The place of policies and legislations is pivotal to a successful holistic reform. And without prejudice to the recently signed into law Police Bill 2020, which provides for certain laws in tandem with global practice, there is a need for an urgent constitutional amendment.
Section 215 of the 1999 Constitution of the Federal Republic of Nigeria (as amended) allows the Governor of a State or commissioner to direct the commissioner of police to deploy police machinery for maintenance and securing of public safety and public order within the state as he may consider necessary subject to the approval of the President (or any minister authorized).
This is however subject to abuse by power drunk government officials as sub-section 5 of the same section 215 ousts the court’s jurisdiction by providing that “The question whether any, and if so what, directions have been given under this section shall not be inquired into in any court.” To illustrate, it then means that a power drunk sitting governor who deploys the police to teargas and round up peaceful protesters exercising their rights to peaceful protests and assembly can use this constitutional provision as a shield from prosecution. Thus, to achieve an effective reform, we must amend this constitutional clog in the wheel of effective judicial review of policing in Nigeria.
Careful study of the trend of the rots in Nigeria Police Force suggests introduction of random drug and alcohol test as part of an effective reform. It is no longer news that police officers engage in substance abuse. Repeatedly, images and videos have surfaced on the internet, capturing uniformed men in this unbecoming act. At other times, they have attributed police brutality to non-sobriety State of the perpetrator.
It will be instructive to establish a drug test department within the force which will conduct pre-employment test for recruits (failure of which leads to disqualification), and periodic test on serving officers of the force especially after a report of accidental discharge, illegitimate conduct and so forth. With a measure like this, there’s no cat in hell’s chance officers won’t be on their toes.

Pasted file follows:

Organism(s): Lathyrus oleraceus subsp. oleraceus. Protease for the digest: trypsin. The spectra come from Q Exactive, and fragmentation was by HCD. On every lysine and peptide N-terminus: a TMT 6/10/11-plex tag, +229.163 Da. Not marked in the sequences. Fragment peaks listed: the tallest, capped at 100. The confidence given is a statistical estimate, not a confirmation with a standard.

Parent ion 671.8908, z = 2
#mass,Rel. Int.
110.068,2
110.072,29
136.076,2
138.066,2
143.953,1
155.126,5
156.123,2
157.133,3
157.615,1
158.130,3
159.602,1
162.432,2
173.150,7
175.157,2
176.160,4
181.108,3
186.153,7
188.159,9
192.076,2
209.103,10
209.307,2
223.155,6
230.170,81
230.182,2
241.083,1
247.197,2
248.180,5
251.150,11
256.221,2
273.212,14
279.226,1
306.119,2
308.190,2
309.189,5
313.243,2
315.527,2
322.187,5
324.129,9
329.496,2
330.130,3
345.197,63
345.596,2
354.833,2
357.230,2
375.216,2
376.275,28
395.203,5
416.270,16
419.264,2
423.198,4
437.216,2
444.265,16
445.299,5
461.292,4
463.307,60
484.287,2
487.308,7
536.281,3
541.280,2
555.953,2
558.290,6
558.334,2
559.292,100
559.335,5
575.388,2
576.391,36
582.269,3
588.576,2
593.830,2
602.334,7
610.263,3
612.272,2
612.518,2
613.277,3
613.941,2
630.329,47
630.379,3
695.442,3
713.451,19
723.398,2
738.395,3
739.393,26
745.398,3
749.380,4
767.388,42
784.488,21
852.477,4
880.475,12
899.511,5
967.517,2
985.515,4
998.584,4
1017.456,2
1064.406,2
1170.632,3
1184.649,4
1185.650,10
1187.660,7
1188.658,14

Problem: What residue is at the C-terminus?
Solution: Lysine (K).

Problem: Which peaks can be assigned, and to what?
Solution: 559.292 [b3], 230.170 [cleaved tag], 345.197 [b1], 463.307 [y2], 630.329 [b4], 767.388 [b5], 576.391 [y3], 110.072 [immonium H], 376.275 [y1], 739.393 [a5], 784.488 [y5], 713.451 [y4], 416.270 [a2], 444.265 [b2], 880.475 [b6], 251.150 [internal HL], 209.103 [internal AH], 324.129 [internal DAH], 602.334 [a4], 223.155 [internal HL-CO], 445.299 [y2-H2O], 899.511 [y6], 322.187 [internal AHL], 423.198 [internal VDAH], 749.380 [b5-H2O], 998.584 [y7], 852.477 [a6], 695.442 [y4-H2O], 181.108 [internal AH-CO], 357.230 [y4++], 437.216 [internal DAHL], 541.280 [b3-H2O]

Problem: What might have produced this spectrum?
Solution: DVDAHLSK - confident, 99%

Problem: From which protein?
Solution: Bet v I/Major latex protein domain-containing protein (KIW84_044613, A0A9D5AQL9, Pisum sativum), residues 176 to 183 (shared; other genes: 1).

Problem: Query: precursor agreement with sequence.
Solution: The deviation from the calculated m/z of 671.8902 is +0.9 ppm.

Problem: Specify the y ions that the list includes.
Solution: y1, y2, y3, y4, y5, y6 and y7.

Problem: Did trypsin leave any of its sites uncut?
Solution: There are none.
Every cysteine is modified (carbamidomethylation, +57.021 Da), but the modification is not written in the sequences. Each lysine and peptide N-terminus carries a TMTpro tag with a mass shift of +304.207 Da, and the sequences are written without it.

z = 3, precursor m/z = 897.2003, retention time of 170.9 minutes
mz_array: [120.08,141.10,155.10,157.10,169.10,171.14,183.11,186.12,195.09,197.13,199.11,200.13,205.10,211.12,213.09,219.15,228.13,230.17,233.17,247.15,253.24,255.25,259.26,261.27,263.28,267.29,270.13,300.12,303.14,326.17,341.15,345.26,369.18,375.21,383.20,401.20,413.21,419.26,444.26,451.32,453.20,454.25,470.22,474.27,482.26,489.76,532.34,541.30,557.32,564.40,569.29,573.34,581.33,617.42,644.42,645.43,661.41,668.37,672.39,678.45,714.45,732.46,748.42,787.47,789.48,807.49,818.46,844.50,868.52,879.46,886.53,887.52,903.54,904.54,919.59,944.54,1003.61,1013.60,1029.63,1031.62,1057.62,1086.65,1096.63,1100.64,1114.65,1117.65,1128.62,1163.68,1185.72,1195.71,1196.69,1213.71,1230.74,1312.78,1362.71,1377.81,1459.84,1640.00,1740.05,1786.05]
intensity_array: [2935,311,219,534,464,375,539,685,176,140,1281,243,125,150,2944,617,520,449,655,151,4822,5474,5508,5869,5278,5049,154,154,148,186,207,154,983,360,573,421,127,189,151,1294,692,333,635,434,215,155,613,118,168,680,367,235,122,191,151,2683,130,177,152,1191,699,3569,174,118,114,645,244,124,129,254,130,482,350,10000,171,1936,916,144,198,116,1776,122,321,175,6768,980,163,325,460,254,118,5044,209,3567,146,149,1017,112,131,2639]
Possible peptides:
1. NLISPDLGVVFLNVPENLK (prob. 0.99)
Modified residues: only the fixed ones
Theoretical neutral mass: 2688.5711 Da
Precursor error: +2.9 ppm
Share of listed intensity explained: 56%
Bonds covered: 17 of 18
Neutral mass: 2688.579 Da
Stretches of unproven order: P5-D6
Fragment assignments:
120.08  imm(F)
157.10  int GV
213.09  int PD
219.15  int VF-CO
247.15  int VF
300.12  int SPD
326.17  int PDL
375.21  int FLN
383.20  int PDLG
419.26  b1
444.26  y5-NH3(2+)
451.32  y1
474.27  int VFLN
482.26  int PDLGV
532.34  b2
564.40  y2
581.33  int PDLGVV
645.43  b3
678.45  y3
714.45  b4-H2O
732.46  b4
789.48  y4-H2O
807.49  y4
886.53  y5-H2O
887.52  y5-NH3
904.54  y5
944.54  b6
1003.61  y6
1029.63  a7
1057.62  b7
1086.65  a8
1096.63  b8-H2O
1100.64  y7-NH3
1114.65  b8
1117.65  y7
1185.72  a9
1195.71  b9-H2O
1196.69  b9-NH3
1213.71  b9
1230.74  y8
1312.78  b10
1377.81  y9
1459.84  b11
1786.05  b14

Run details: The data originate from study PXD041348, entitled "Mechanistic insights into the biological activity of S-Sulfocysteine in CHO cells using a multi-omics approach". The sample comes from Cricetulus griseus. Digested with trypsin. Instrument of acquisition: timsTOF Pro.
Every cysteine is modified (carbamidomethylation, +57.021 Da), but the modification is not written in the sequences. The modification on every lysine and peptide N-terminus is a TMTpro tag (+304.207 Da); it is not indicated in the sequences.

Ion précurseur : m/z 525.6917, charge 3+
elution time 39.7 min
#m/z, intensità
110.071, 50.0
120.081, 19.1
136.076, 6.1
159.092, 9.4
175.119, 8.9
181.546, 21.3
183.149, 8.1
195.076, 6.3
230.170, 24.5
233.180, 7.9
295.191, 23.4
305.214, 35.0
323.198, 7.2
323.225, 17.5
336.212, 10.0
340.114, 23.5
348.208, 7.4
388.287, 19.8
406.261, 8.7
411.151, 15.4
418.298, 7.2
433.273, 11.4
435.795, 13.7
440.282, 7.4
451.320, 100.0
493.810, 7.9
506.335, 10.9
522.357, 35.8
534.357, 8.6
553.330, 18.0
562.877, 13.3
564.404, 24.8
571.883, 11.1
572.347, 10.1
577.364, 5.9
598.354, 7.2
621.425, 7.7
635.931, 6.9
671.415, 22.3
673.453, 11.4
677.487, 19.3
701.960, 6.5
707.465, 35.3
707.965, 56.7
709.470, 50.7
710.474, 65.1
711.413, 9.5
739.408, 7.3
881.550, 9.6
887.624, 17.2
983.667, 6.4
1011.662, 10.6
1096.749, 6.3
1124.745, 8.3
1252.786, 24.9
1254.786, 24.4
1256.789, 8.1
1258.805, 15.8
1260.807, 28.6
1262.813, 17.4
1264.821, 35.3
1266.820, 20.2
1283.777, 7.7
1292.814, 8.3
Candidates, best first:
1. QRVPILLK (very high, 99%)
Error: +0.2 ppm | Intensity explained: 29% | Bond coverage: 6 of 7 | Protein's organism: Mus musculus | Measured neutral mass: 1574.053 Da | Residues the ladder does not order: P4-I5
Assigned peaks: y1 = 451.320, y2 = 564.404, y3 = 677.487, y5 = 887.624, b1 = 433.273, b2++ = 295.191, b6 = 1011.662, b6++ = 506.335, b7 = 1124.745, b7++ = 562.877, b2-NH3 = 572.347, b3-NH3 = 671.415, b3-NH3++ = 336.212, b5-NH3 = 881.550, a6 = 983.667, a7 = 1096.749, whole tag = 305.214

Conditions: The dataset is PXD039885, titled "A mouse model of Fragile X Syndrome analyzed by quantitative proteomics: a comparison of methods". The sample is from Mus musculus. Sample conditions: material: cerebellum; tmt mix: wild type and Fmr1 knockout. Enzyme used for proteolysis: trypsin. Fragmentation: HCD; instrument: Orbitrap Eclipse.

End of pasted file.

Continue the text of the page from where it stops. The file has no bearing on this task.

Last, an effective reform should factor in an admixture of retributive and restorative system of justice. It implies that although police-perpetrators face trial and justice manifestly done, it shouldn’t end there. The victims of police brutality, extortion and harassment should receive commensurate compensation. No amount of money is worth cruel, degrading and inhumane treatment victims suffer, yet, a monetary compensation to victims or family of victims in unfortunate situation the victim pass away, give a sense of justice further than merely seeing the perpetrator dismissed and serve time in jail.
In fact, we should not restrict compensation sought from court to monies. We should extend the scope to cater for health-care of victims, education and welfare of children and spouses of deceased– victims and any other reasonable compensation commensurate to each circumstance.
In conclusion, the reform cannot but begin now! Enough of extortion and harassment by the body meant to serve and protect us. It is prime time the leadership of the Nigerian Police Force take cognizance and implement the effective reform strategies afore discussed in this piece and those proposed by other concerned Nigerians. The consequences of continued deafening silence of government or reluctance to implement effective reform are better imagined than said.
Bolaji Alade is a 400 Level law student of the University of Ibadan with a keen interest in International Criminal Law, Journalism and Media & Entertainment Law. He can be reached through firstname.lastname@example.org